Technology takes blame for poor vision, but also helping children see


One such instance is amblyopia, or lazy eye, where there is a weak eye-brain connection. For years the go-to fix for amblyopia was to have children wear an eyepatch over the stronger eye to fix the weaker eye and retrain the brain. However, a recent study using an iPad video game helped 40 percent of children achieve near-normal vision compared with 7 percent of those wearing the eyepatch.

Children with amblyopia and other problems with vision can develop low self-esteem, reading difficulties, and permanent vision impairment can reduce their opportunities in life. Keeping up with homework and classwork is hard enough for children, but there are many that can’t even see the work. Others’ vision is so poor that they have trouble seeing well enough to groom themselves and perform basic tasks.

That is where groups such as Sight Savers America are helping. Through their programs they are giving telescopes, computer software, and Electronic Video Magnifiers to children with severe visual impairment who normally can’t afford the expensive technology often not covered by insurance.

Watch the video to see one Dallas girl get her eyes and her life back through Sight Savers America. 

Research is ongoing, but many point fingers at the increased role of screen time in our lives for the worsening of our vision. The latest findings are that overexposure to blue light from today’s electronic devices may lead to serious conditions such as age-related macular degeneration. But, like the television that took the blame in decades past, our latest screens aren’t going away anytime soon.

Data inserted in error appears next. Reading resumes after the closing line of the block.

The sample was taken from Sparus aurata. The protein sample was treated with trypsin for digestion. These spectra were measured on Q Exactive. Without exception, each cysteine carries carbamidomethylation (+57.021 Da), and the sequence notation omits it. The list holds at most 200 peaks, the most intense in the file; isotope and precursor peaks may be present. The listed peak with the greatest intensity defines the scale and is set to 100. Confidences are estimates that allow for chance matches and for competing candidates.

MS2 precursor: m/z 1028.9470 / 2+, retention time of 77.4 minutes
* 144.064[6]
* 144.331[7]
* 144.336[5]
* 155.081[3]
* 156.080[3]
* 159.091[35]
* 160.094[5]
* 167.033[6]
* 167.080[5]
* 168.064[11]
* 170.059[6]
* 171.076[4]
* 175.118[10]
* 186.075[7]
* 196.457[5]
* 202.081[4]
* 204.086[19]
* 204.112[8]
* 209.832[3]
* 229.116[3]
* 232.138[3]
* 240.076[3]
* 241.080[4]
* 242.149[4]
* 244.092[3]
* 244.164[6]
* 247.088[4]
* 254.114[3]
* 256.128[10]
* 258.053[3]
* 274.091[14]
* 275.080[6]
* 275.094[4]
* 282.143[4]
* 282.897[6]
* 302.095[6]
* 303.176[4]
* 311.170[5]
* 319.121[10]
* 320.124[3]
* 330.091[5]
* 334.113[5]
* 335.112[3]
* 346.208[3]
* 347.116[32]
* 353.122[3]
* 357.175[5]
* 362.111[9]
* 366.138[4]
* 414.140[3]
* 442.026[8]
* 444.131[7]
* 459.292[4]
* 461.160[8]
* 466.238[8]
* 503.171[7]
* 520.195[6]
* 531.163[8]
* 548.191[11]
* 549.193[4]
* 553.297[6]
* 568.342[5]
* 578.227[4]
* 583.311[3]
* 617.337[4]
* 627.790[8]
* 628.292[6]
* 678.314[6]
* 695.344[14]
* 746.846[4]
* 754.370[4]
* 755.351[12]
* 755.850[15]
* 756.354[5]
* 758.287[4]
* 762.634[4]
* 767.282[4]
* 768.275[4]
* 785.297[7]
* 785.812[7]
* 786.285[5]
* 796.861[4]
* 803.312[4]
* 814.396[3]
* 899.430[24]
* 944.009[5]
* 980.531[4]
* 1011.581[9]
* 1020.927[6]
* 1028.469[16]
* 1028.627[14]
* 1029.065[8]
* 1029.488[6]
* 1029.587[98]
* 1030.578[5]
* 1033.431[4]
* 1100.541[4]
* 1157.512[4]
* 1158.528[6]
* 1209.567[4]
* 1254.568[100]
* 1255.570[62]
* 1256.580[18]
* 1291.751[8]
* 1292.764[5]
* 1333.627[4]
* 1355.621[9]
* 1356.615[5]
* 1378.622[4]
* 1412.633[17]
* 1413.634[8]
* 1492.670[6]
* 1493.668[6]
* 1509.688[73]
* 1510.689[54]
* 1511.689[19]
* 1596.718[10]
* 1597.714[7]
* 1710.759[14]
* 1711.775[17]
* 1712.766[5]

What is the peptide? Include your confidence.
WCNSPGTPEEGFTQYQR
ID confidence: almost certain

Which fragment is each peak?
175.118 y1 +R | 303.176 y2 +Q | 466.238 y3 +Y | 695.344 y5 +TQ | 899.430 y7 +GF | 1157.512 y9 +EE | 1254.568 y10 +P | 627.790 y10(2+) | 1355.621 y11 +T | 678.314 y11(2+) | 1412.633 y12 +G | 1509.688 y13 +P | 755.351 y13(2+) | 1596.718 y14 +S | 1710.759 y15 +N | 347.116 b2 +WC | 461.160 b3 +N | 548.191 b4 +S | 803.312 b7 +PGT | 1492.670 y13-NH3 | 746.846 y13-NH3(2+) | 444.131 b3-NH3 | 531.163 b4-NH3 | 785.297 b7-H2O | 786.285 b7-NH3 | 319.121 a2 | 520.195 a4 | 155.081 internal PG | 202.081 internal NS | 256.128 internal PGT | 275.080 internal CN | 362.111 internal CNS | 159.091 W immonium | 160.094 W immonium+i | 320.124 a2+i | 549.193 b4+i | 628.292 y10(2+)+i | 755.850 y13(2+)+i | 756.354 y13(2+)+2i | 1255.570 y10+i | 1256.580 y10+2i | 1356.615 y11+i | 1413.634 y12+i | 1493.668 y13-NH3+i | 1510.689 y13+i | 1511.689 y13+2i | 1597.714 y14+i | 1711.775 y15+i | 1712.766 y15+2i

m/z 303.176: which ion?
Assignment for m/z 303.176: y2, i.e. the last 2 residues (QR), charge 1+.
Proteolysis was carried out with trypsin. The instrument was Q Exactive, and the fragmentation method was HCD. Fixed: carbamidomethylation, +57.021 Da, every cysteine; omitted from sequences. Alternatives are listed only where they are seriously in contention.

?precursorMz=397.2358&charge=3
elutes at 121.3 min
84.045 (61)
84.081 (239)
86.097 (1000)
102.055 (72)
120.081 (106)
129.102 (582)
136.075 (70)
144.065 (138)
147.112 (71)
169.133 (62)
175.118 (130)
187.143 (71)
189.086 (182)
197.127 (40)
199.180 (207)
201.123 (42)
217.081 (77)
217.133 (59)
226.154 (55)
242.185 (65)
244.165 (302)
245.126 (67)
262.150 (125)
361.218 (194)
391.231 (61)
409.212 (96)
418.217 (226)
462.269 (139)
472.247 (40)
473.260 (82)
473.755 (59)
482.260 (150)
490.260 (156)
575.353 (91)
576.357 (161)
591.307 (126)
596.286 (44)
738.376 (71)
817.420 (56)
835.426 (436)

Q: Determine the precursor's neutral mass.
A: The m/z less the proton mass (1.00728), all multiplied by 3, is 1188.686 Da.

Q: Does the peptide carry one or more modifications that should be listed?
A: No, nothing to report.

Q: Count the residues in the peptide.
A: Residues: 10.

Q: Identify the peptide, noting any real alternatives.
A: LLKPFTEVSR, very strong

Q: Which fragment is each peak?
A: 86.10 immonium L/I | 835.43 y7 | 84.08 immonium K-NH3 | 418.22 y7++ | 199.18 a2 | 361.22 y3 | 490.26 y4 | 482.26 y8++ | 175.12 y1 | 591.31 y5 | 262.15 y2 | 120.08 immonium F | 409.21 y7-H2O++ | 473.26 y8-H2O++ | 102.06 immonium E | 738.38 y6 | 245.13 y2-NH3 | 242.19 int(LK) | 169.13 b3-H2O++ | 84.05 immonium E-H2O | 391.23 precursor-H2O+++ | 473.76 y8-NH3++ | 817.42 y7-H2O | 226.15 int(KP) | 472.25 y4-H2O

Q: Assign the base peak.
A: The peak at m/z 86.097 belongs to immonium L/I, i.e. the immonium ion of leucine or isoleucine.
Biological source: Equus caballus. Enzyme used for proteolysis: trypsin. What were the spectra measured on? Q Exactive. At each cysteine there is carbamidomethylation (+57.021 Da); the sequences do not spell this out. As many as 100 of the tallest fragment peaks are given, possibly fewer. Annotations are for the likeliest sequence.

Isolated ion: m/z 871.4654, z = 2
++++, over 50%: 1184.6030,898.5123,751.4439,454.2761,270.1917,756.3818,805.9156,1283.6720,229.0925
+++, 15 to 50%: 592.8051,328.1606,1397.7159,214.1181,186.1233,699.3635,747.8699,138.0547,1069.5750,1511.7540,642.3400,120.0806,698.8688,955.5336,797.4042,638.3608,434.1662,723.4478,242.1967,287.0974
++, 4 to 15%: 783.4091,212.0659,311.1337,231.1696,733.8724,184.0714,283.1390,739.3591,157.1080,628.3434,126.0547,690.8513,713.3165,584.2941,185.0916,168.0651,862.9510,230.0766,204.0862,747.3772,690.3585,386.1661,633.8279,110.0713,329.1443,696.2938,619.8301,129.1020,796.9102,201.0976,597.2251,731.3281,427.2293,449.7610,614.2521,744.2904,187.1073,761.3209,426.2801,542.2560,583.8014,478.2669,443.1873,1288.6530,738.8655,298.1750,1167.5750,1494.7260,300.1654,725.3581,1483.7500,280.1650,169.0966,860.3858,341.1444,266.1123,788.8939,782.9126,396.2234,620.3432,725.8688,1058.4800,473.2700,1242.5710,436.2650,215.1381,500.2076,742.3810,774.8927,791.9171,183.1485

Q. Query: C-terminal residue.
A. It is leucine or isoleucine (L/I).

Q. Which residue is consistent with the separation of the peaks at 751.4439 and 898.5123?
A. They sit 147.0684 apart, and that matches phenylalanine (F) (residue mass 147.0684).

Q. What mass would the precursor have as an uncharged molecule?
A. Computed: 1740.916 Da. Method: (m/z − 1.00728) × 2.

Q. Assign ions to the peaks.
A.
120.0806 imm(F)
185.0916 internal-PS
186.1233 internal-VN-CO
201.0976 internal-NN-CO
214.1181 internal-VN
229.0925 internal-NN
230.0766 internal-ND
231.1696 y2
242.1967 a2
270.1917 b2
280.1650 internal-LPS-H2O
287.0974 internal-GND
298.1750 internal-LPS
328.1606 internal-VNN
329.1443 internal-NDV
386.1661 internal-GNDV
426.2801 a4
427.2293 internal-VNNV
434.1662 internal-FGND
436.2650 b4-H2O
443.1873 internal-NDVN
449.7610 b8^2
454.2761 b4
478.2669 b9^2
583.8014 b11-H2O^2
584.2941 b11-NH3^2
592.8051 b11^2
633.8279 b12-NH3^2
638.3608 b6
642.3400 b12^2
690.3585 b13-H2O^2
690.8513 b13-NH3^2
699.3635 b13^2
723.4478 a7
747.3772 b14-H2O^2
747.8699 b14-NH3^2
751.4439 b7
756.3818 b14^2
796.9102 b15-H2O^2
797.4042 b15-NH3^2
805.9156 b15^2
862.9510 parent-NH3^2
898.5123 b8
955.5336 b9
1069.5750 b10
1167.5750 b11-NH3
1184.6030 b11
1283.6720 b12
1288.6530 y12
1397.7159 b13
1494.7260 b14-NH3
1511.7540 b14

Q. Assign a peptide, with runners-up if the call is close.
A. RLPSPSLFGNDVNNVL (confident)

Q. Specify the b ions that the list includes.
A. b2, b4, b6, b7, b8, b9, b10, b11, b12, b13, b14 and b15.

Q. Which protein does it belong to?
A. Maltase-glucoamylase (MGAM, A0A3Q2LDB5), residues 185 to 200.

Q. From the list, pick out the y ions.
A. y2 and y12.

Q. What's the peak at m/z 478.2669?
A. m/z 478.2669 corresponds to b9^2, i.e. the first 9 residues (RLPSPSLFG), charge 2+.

Millions of people have their vision corrected every year with LASIK surgery and get to say goodbye to glasses and contacts. And if laser eye surgery seems ho-hum these days, scientists are testing bionic eyes on the blind for something truly out of science fiction. However, there are many people these high tech surgeries cannot help, and it is the very screens some are quick to blame that are responsible for assisting them.


Up Next:

Up Next

  • Technology takes blame for poor vision, but also helping children see
  • Tim Duncan helps deliver over 170,000 pounds of food to US Virgin Islands
  • How to answer ‘So, tell me about yourself' in your next job interview
  • Boy gives play-by-play commentary for blind friend at AFL game
  • Kitten brothers found in two separate car engines
  • Newborn makes it through Hurricane Harvey and Hurricane Irma
  • Inmates look to the future as they graduate Culinary Arts program
  • Survey reveals millionaires' habits that lead to success
  • Standing for work means you're twice as likely to develop heart disease
  • How to protect and repair family heirlooms after a hurricane